10 Datus sailed from Borneo

The story of the 10 Datus was adopted into Philippine history from the book Maragatas written by Visayan historian Pedro Alcántara Monteclaro in 1907. The story of the Datus landing on Panay goes something like this, In the year 1212 a fleet of small boats (Balangays) sailed from Borneo through the Sulu Sea in search of a new home. They left to escape the tyrant Rajah Makatunaw of the powerful Majapahit Empire that overthrew the Sri Vijaya kingdom and took full control of trade through the Mulacca and Sumatra straits.

Decendents of the over throne Sri Vijaya kingdom, the ten datus sailed to the central part of the Philippines. Those islands are now known as the Visayan Islands. Visaya being derived from the name Sri Vijaya. The 10 Datus and their people landed on the island of Panay where they were met by the inhabitant Aetas. The Datus bartered with the leader of the Aetas for a wide strip of land along the coast. The gifts most noticeably popular were a string of gold beads called a Manangyad that when worn would touch the ground, and a native salakot hat covered with gold.  There were also a variety of beads, combs, fine cloth for the women and elaborately decorated weapons for the men.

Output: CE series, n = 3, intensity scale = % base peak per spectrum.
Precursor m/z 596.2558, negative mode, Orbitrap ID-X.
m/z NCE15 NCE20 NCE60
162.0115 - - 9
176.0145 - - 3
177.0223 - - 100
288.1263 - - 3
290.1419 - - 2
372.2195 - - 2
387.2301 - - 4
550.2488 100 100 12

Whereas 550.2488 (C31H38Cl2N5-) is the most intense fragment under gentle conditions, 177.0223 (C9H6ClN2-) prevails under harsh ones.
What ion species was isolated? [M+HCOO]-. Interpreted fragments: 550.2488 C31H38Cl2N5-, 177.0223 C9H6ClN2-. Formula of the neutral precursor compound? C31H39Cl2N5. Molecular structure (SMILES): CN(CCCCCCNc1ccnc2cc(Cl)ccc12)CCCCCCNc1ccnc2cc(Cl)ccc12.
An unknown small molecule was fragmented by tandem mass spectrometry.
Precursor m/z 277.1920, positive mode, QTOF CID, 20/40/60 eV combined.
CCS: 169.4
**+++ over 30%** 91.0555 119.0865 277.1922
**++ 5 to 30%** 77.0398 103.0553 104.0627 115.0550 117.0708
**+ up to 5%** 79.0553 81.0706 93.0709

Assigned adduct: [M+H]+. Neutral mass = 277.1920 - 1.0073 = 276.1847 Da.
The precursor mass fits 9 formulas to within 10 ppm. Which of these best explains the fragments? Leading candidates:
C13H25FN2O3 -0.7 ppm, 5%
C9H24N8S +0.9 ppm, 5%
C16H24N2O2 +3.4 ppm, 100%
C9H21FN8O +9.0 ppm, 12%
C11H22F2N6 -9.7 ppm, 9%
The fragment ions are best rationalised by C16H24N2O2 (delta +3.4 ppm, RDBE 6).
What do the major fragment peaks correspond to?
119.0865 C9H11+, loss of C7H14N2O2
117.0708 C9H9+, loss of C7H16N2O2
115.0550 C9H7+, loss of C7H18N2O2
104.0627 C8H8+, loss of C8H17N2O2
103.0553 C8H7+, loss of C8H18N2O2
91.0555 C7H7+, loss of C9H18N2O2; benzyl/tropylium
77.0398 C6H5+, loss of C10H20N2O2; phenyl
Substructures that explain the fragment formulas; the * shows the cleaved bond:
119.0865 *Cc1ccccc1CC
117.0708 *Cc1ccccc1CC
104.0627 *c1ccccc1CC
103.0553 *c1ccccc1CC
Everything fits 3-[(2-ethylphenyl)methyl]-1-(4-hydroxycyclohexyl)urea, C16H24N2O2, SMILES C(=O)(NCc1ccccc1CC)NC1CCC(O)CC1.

Upon the Aetas acceptance of the newcomer's proposal a feast is celebrated every year to this date to commemorate that moment of friendship between the Aetas and the newcomers. Soon a settlement would be built and new villages would spread to other locations in the Visayan islands.

To have been a Datu one must have shown great warrior prowess and the ability to lead the people of his barangay. Chinese traders who came to the Philippine islands during the Song and Ming dynasty referred to the Datus as nobility.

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You can say Balangay or
you can say Barangay

Barangay and Balangay, were probably the first native words the Spaniards learned in the Philippines. The correlation between the two words, only separated by one letter, seems to indicate the mutual relationship of home, one by sea and the other on land. Where there are multiple dwellings and boats implies an organized neighborhood community.

(Austronesian word for "sailboat")
The balangay is the most common wooden watercraft in the Philippines and throughout Southeast Asia. The building of this boat was passed down from generations of seafaring. A wooden sea craft is built with a system of intricately carved out planks joined together with pegs, no nails. The oldest excavation of a balangay was carbon dated back to 320 AD., evidence of pre-hispanic Philippines craftsmanship.

There is a celebration commemorating the coming of the early migrants that sailed on Balangay boats and settled in the central region of the Philippines. The festival is called the Balanghai Festival in Butuan,Agusan del Norte.

(barangay originated from balangay)
A barangay is simply a group of dwellings governed by a leader, more than likely a Datu. Populations were recorded to be as large as 20,000 and were flourishing centers of trade along the coastal waterways. Contact with other cultures for trade consisted of the Japanese, Asian Indians, Arabs, and Chinese. Silk for spices was a popular trade between the Chinese and the indigenous natives of these islands.